Health bosses have told the NHS to create ‘innovative delivery modes’ (Picture: PA)
People in the UK could get a Covid vaccine from a drive-thru centre on their way to work.
The NHS has been told to adopt ‘innovative delivery modes’ as younger age groups are called forward for their jabs.
Board meeting documents seen by MailOnline state: ‘Reaching a more mobile, largely working-age population with lower Covid-19-related health risk will bring different challenges, especially as lockdown and more [restrictions] are lifted.
‘We have developed operational guidance for drive-thru, mobile and pop-up models to enable targeted delivery.’
Vaccine Minister Nadhim Zahawi has confirmed plans are underway to open ‘convenient’ drive-thru vaccine centres to accommodate people in their 30s, 40s and 50s who may be hesitant about getting immunised.
Speaking to The Telegraph, he said: ‘We did some fantastic pilots of drive-in jabs that went really well.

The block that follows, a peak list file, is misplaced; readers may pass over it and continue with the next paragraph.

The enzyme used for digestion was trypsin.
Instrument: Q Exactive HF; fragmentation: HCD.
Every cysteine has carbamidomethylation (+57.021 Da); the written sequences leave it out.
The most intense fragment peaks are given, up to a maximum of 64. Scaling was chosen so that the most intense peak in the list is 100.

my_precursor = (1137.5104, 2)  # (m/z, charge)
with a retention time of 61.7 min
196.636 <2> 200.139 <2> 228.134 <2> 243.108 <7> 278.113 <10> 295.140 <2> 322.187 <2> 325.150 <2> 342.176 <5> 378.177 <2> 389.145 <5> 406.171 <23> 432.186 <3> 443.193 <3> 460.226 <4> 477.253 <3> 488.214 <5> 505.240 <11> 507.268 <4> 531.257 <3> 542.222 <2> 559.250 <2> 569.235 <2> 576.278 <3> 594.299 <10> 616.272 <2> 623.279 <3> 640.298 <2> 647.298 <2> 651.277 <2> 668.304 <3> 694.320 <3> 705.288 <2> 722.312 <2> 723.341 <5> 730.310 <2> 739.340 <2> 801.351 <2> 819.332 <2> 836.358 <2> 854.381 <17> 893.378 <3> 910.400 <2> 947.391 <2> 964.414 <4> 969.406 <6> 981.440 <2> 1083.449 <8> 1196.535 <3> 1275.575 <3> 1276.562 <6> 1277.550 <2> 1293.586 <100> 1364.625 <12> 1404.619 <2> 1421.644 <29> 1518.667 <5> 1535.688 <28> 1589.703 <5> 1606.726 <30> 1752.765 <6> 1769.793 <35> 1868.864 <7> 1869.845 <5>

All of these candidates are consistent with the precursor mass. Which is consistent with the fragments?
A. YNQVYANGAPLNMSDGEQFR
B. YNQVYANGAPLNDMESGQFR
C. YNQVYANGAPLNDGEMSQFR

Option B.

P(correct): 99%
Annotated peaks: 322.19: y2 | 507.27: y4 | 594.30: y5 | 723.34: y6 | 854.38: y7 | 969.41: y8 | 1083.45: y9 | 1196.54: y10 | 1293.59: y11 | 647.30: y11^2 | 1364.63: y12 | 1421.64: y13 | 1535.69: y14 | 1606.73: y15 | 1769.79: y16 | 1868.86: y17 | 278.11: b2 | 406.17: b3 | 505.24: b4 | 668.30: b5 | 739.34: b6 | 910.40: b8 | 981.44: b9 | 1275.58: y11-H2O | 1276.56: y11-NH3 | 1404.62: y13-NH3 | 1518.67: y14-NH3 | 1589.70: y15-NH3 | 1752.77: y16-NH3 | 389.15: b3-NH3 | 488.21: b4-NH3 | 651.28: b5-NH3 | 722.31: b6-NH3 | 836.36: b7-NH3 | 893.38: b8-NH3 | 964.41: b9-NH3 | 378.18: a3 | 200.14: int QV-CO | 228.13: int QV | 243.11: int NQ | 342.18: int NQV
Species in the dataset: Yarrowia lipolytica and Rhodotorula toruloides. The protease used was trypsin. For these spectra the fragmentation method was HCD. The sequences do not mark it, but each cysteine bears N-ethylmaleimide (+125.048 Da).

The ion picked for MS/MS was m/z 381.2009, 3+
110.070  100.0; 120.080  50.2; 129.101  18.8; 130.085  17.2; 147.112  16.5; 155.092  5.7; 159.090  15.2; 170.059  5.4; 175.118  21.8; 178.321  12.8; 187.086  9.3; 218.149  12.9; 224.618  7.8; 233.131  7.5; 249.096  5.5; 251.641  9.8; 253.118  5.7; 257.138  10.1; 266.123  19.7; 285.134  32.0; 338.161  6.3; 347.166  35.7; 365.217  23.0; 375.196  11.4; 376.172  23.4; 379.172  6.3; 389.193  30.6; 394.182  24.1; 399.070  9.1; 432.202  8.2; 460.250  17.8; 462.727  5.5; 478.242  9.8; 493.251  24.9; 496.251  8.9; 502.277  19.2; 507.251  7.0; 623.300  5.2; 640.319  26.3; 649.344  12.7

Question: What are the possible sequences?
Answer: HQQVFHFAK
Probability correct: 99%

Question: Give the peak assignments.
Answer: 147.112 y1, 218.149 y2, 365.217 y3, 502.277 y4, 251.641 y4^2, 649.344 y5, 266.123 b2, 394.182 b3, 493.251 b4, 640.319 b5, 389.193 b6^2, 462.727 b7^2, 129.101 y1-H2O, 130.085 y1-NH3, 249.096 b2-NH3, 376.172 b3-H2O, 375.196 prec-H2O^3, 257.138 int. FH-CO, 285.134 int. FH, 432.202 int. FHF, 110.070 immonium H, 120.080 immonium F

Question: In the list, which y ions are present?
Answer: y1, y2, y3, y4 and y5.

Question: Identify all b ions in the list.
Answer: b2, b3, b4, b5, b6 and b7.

‘And again, as we go down the cohorts in the current deployment you’re going to see more of that.
‘It’s a great way as you do the under-50s, the under-40s, under-30s. Convenience becomes a much greater tool to deploy because you want to make sure for those people, where we think there may be greater hesitancy, we make it as convenient as we can make it.’
A member of staff administers a COVID-19 vaccine to a member of the public on the opening day of NHS Lothian’s first drive-thru mass vaccination centre (Picture: Getty Images)
The Government has vowed to offer a jab to all over-50s by April 15 and all other adults by the end of July.
Boris Johnson has promised the country is still on track to meet targets, despite a ‘significant reduction in weekly supply’ from next week.
Those over 50 and others clinically vulnerable were urged to book their injections this week as appointment slots dry up.
NHS England has said inoculations for those over 40 won’t begin until authorised – but the British Medical Association has insisted GPs can offer spare jabs to this age group if they have exhausted efforts to reach those entitled.
People aged 70 and over will begin receiving booster jabs from September to protect them against new coronavirus variants.
More than 29 million people have now received a first dose, while three million have had their second.
There are currently two vaccines – Pfizer and AstraZeneca- being used in the UK, although doses of a Moderna jab are expected next month.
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